You can add a voluntary checkbox/drop-down menu on your opt-in page. This would clearly be consent if you do it right. It must be voluntary and it cannot be the default. You can’t force them to agree and you can’t have the agreement as the default.
If you are going to do this, try to use a drop-down menu vs a checkbox. That way they have to choose “Yes or No” – so they have to make a choice and you are not forcing the “Yes.” With a checkbox for “Yes”, they can easily miss it and skip it all together (since it can’t be forced!).
Include a one-click upsell page between opt-in and thank you page that asks them to subscribe. “Hey! One more thing before we finish.” – It’s essentially a sales page for your newsletter. This gives you the chance to sell the benefits of being on your list. They are presented with this option all on its own, so it’s compliant.
You deliver the email as usual that gives them the lead magnet as promised. Include language in the email to sell them on joining your list and include a call to action (example below). Depending on how your system works, either send them to a separate opt-in or use click to segment the list.
In the Lead Magnet:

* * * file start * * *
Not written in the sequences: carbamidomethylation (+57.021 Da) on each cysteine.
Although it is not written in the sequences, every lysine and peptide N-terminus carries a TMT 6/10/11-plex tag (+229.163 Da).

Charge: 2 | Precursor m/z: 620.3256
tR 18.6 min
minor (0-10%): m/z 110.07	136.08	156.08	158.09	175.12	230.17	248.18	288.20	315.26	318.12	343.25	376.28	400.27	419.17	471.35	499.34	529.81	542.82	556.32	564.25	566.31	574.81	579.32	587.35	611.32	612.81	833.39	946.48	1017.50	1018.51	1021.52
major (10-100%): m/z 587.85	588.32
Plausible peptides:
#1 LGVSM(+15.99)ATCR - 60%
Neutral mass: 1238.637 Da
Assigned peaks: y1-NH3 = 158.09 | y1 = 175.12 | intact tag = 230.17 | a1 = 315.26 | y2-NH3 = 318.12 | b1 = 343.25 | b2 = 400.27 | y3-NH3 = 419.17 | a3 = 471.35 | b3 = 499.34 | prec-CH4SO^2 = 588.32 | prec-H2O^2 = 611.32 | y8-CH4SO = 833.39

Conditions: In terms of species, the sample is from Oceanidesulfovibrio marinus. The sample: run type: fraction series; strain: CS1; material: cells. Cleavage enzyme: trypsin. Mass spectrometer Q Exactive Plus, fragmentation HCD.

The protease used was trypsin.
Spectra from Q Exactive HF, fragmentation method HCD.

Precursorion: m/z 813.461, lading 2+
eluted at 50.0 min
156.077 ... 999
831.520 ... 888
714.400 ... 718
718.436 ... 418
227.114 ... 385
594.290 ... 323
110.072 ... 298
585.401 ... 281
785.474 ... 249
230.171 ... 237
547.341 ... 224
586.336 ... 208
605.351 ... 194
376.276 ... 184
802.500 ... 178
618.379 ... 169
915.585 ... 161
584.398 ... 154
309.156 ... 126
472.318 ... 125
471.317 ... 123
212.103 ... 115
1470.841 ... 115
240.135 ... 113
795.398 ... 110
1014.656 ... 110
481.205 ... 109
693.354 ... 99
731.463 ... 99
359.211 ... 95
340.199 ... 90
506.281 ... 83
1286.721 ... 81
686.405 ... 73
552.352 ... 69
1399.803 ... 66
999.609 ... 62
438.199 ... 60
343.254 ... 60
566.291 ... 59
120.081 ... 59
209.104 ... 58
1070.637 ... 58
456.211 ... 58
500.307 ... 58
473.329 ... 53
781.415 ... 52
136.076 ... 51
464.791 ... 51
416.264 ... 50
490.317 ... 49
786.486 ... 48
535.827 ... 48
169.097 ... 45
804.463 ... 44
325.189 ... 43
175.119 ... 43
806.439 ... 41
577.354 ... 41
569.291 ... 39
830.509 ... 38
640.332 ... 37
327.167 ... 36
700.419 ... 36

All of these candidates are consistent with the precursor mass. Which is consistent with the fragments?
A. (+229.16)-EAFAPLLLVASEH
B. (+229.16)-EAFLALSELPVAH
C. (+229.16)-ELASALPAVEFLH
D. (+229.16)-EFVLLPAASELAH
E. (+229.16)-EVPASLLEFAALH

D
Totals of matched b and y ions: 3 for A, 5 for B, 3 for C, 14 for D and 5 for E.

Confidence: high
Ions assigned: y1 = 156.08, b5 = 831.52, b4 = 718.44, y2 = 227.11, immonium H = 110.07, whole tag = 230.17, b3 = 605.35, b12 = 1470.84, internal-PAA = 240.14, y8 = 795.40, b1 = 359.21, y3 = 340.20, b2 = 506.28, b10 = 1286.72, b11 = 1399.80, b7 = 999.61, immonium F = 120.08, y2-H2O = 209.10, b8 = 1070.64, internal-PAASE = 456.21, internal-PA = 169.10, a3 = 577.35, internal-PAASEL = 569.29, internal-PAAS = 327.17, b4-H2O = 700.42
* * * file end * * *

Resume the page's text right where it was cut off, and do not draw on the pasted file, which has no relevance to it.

Add a paragraph at the end of your lead magnets selling them on your list with a clickable link. This is sufficient consent and it gives them a reminder if they look back at your lead magnet later.
Guidance for non-EU Marketers:
Don’t seek consent until after the point that you can segment between EU and non-EU prospective leads. This likely means using only the delivery email and in the lead magnet itself.
**If your email service provider is able to show different pages based on somebody’s IP address/country, then do this at the front end (and outlined above). So you would show an alternative page for all outside of the US and don’t bother those in the US.
CA law requires you to disclose certain information. There are hefty fines under GDPR and CA law, so get a policy in place.
- The relevant contact information.
- What information you collect and the basis for collecting it.
- What you do with the data (including who else gets access).
The visitors’ rights under the GDPR.
Where Do You Put the Policy?
Create a standalone page on your website that includes the policy. Put links to that page in your footer navigation on your website (and on opt-in pages, sales pages, LeadPages, webinar registration pages, etc.). Put a link anywhere that you ask for consent or collect data.
Check out Bobby’s Free GDPR Training by clicking the image below.
I’m breaking my rules a bit here because you all know I’ve had a policy for the last year or so of not sending traffic to someone else’s sign up page – I’ve talked about that strategy on my show before. However, this information is important and I want you to protect yourself.
So I’m making an exception. I want to encourage you to check out Bobby’s FREE mini-training all about the GDPR. The goal of his mini training is not only to make sure that you, as an online entrepreneur, understand the legal requirements but also to give you the tools and practical advice you need to thrive in a GDPR world.
THANK YOU, Bobby, for your time and generosity in helping us understand GDPR. I truly feel this is information we need!